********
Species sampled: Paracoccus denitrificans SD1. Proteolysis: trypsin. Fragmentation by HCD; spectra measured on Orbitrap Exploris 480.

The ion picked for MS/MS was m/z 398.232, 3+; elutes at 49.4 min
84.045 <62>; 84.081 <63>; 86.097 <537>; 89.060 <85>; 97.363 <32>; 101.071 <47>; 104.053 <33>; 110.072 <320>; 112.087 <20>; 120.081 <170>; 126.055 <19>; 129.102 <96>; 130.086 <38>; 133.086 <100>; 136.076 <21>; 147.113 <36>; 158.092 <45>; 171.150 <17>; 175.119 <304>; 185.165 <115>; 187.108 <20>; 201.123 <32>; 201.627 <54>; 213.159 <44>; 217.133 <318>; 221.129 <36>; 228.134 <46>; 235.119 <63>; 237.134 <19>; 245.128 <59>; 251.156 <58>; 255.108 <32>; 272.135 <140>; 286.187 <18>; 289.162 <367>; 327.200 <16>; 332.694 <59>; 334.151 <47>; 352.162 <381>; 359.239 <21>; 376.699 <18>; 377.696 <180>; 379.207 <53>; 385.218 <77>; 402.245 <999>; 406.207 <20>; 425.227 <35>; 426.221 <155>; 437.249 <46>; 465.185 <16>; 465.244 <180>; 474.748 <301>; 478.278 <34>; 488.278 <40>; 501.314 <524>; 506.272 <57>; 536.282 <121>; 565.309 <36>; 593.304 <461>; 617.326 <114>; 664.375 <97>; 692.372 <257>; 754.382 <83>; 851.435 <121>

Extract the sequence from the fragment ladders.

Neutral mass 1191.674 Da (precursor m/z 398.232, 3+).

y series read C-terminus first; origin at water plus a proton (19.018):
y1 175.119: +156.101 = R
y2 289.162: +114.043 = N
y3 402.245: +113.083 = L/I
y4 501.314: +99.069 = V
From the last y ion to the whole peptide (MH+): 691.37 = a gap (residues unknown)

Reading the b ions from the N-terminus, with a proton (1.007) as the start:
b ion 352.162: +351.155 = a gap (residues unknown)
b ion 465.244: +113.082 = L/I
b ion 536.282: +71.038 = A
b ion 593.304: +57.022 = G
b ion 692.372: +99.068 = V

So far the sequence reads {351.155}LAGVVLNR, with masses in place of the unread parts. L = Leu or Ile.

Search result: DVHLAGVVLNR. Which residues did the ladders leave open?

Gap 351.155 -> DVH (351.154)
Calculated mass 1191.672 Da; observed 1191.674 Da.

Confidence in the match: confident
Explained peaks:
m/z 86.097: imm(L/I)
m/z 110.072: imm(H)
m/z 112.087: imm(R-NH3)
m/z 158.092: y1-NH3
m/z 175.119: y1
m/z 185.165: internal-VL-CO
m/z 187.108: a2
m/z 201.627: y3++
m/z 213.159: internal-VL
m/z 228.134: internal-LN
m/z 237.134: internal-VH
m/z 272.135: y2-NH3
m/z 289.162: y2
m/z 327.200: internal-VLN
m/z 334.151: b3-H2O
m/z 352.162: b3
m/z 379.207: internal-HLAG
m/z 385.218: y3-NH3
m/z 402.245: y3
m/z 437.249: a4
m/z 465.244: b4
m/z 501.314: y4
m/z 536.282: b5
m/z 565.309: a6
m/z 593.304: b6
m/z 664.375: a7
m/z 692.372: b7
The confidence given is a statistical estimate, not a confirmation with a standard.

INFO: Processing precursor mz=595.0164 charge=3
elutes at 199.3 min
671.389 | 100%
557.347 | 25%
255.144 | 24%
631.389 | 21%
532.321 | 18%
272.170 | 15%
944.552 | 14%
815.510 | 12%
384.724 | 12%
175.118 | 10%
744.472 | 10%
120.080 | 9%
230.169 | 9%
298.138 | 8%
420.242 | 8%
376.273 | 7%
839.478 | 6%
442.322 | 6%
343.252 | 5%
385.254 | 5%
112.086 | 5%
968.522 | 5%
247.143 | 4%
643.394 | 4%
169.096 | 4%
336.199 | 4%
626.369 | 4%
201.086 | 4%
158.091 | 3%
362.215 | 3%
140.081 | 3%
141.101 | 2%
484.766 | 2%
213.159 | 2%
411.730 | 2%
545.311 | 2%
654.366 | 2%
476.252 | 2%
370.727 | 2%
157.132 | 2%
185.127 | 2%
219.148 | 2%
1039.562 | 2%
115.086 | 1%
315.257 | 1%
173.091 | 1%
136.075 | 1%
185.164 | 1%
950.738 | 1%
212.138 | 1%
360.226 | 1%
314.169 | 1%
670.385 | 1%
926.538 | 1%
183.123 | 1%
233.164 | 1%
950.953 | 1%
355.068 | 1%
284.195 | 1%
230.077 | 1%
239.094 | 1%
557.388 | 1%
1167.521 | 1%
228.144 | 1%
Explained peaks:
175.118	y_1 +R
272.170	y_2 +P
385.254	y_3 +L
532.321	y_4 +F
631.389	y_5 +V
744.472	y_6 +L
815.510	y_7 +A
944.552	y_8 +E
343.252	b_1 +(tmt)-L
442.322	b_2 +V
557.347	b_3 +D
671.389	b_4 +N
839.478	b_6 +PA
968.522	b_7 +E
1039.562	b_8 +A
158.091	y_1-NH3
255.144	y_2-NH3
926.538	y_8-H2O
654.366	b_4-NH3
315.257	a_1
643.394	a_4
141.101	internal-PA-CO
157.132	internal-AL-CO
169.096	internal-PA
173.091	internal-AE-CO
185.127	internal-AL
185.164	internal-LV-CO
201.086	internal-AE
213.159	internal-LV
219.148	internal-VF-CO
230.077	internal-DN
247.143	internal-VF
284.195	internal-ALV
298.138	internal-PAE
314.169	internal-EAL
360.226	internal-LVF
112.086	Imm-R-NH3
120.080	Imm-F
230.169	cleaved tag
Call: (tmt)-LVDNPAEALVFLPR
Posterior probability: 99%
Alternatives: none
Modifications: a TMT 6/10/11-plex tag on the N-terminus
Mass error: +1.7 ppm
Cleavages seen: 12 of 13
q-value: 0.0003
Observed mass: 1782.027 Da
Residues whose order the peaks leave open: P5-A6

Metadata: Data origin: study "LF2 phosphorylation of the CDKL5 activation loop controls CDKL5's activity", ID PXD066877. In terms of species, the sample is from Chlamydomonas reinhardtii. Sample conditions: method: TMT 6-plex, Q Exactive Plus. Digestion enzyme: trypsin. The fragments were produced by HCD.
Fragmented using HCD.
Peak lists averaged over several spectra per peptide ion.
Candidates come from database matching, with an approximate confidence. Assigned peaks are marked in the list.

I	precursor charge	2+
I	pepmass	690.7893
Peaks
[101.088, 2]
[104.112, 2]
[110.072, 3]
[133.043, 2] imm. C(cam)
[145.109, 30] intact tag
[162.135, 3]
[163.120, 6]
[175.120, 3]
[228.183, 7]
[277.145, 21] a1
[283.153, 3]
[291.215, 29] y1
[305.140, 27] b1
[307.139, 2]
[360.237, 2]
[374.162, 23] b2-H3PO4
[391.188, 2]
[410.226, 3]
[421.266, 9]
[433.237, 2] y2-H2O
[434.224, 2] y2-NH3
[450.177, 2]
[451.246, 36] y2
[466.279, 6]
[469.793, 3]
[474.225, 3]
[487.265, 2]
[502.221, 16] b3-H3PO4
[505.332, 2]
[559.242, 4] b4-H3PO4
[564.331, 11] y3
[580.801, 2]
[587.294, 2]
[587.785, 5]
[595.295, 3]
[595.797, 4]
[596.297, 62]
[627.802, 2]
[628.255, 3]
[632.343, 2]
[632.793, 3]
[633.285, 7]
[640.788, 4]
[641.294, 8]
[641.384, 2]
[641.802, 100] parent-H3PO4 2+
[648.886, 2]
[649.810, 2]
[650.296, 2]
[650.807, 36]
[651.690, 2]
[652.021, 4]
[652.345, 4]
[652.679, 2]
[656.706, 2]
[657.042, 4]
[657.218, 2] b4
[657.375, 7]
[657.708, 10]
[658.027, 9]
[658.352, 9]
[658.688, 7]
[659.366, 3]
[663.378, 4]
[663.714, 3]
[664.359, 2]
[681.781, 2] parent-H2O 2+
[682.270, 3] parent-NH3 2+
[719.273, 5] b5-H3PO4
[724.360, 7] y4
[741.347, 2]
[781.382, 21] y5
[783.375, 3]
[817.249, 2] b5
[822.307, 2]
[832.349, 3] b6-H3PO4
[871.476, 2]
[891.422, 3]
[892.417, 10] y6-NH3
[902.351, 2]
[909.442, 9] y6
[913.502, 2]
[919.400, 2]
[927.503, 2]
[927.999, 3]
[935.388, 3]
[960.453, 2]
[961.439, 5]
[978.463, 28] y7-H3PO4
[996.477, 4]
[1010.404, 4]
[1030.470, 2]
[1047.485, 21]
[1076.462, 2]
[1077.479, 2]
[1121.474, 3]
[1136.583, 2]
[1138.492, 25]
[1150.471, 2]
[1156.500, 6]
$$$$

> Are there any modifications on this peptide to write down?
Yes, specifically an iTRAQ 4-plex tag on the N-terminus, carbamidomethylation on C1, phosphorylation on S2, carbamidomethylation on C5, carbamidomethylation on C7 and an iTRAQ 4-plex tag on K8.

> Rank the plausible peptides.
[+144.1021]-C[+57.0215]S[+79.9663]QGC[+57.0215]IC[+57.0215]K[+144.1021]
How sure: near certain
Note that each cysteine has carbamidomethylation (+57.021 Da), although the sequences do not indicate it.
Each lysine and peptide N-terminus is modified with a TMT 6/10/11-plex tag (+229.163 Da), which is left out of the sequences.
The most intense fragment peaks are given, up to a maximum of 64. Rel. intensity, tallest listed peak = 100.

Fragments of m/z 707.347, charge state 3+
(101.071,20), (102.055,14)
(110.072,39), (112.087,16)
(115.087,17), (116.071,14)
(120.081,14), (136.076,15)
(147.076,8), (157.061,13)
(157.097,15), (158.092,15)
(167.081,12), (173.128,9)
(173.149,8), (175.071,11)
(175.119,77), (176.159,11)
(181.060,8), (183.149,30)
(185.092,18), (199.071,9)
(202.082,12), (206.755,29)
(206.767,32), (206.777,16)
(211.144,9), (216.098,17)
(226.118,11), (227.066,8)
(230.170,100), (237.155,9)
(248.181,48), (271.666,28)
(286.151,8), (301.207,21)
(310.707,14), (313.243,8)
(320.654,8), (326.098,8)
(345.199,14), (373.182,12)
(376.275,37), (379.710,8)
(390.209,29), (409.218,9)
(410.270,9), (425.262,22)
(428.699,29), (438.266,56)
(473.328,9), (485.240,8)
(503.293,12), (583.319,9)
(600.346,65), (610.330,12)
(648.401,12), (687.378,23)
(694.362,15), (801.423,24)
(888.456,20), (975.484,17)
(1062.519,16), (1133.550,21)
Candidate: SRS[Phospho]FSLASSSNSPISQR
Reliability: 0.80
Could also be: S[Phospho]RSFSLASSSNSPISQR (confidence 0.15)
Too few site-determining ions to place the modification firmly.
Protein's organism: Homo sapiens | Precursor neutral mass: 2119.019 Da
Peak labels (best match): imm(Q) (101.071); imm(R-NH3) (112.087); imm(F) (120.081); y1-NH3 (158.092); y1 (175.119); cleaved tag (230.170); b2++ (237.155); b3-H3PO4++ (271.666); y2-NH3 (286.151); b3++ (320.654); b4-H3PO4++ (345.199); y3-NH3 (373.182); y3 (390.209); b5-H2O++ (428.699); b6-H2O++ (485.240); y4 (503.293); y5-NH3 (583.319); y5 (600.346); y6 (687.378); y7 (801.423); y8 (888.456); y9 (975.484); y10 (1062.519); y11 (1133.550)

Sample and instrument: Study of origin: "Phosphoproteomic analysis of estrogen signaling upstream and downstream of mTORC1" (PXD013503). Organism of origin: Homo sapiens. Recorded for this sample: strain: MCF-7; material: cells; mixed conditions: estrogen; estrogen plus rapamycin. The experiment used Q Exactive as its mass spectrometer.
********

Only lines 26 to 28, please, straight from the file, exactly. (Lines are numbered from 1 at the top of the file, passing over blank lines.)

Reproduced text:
m/z 112.087: imm(R-NH3)
m/z 158.092: y1-NH3
m/z 175.119: y1